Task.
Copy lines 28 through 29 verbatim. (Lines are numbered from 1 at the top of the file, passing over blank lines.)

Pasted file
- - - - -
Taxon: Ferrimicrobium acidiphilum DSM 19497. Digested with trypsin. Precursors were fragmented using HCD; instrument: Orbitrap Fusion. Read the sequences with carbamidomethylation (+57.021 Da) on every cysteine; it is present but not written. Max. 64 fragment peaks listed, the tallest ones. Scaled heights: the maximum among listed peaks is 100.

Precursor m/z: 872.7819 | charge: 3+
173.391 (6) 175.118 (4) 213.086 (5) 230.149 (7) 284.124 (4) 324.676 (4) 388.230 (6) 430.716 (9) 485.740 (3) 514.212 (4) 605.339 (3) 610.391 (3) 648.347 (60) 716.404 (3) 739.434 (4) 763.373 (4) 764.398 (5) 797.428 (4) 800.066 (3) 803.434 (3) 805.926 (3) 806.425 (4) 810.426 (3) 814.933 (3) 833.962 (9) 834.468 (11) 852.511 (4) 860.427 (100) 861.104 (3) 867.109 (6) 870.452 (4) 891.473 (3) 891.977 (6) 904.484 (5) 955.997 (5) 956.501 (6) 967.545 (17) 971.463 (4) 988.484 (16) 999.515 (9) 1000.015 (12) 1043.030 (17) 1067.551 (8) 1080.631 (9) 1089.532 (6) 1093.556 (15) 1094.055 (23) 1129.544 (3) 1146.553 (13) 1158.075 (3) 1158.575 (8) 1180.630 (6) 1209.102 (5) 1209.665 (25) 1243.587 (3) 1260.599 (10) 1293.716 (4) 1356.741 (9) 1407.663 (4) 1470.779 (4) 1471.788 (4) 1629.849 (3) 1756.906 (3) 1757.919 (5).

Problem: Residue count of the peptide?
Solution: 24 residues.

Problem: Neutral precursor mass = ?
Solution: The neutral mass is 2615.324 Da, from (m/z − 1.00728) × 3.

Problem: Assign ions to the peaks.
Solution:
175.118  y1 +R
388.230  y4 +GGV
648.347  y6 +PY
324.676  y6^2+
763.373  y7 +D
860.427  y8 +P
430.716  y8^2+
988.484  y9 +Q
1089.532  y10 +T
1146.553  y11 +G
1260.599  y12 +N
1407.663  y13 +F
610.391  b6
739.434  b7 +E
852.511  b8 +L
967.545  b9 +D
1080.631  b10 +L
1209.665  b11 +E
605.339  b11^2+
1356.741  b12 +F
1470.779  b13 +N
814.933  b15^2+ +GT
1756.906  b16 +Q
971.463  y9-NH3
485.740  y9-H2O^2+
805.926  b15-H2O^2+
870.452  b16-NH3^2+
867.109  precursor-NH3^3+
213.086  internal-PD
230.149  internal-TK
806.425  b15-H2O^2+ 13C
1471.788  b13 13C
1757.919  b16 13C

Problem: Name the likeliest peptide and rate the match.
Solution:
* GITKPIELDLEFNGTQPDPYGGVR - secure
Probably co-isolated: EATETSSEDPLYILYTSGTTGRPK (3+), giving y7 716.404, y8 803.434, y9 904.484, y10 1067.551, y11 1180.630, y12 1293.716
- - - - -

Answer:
605.339  b11^2+
1356.741  b12 +F